TT Electronics plc’s (LSE:TTG) ROE of 7.9% over the past year, compared to its industry’s 15.38%, indicates that investors would have been better off choosing the broader industry in terms of returns generated on their committed capital. However, there is more to a company’s ROE than just the blunt-final-figure. That’s why I always advise investors to analyze the ROE at a much lower level and consider the numerous factors that affect a company’s past performance. Check out our latest analysis for TT Electronics
Peeling the layers of ROE – trisecting a company’s profitability
ROE is one of the most popular ratios to calculate the profitability of a company. The ratio is arrived by putting net earnings in the numerator and shareholders’ equity in the denominator.While an ROE ratio of more than 15% would draw any investor’s attention, historically, established companies in the developed countries have delivered an ROE between 10% and 12%.
Return on Equity = Net Profit ÷ Shareholders Equity
No matter how high or low return a company generates on equity, it should be more than the cost of equity for value creation. For TTG, the cost of equity estimate comes at 11.01% based on the Capital Asset Pricing Model using the current risk free rate and a levered beta to account for financial leverage. That compares to TT Electronics’s 7.9% ROE.
When we break down ROE using a very popular method called Dupont Formula, it unfolds into three key ratios which are responsible for a company’s profitability: net profit margin, asset turnover, and financial leverage. While higher margin and asset turnover indicate improved efficiency, investors should be cautious about the impact of increased leverage.
ROE = annual net profit ÷ shareholders’ equity
ROE = (annual net profit ÷ sales) × (sales ÷ assets) × (assets ÷ shareholders’ equity)
ROE = profit margin × asset turnover × financial leverage
Among the ratios affecting ROE, the profit margin is the most important as it highlights the operational efficiency of a company. To a potential investor, the ideal scenario would be profit increasing at a higher rate than the revenue.While the change in a company’s asset turnover ratio is important in assessing the quality of ROE, an equally important aspect is its comparison to the industry average. TT Electronics generated an ROA of 3.8% versus the industry’s 7.33%. For an industry, ROA, which is earnings as a percentage of assets, is a sound representation of asset turnover.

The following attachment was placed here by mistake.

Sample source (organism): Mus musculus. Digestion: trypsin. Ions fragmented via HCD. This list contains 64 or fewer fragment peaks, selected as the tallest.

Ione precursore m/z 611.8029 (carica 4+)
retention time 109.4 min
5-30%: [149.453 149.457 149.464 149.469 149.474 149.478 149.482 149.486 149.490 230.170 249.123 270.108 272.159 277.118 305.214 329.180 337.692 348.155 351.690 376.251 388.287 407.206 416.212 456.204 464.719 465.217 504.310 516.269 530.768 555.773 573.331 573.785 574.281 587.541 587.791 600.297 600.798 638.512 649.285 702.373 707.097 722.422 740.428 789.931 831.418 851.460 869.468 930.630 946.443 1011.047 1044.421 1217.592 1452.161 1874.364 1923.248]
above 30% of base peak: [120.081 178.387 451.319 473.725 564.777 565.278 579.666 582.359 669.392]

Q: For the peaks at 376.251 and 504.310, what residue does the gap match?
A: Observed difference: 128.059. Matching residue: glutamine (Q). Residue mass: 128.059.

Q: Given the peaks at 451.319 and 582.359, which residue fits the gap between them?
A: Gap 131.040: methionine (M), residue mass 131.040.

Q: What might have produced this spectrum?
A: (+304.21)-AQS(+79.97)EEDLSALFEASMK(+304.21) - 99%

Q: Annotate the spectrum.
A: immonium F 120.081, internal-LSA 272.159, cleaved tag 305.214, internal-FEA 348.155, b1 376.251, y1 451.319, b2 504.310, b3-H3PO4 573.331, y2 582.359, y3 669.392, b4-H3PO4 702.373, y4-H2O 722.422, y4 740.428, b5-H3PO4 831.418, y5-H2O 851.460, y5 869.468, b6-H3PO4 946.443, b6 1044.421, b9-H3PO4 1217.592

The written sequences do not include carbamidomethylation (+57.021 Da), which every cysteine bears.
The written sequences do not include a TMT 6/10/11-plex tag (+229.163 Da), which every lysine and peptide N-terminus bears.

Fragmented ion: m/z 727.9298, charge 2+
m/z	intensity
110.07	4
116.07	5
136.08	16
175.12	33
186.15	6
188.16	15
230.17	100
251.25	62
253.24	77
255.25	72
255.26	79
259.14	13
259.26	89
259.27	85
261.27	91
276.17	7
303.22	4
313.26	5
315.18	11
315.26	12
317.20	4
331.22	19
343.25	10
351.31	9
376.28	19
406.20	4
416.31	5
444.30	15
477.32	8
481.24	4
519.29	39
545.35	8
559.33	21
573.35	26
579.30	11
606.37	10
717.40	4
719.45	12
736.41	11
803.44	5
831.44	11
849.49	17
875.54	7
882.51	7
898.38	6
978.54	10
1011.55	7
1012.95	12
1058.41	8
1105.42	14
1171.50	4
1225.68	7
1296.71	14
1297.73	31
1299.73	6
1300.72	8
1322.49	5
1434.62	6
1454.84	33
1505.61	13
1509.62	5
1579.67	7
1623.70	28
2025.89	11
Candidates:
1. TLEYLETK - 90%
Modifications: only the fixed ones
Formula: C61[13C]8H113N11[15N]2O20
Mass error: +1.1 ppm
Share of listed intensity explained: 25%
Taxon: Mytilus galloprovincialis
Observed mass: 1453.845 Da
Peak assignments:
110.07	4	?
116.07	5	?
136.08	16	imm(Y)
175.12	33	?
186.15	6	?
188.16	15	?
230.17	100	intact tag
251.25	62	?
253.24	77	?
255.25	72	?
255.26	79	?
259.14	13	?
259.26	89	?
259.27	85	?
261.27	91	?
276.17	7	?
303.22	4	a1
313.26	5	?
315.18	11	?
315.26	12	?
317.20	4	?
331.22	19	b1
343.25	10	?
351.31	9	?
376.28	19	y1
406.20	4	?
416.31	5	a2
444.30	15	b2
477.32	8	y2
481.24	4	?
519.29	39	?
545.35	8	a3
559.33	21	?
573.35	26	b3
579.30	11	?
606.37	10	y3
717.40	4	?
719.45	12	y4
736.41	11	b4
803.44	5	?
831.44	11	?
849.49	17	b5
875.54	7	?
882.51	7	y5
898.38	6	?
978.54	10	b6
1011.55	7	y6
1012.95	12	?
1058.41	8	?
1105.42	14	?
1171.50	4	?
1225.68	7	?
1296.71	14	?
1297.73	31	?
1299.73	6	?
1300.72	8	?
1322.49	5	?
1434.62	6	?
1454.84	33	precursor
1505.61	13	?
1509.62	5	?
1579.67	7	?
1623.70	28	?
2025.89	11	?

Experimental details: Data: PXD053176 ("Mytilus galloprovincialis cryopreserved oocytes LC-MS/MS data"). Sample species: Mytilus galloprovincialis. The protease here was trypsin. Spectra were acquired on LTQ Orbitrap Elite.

The last but not the least is the financial leverage. It’s an important ratio as a company can hide its poor operating and asset-use efficiency by increasing leverage. Thus, along with ROE, we should look at the Return on capital, which reflects earnings as a percentage of overall capital employed, including debt. For TTG, ROC stood at 7% versus the industry’s 11.5%.
ROE – It’s not just another ratio
ROE is called the mother of all ratios for a reason. It helps gauge a company’s efficiency both through the income statement and the balance sheet, along with telling you how just changing the capital structure of the company can impact perceived return. What are the analysts thinking about TT Electronics’s ROE in three years? I recommend you see our latest FREE analysis report to find out!
If you are not interested in TTG anymore, you can use our free platform to see my list of stocks with Return on Equity over 20%.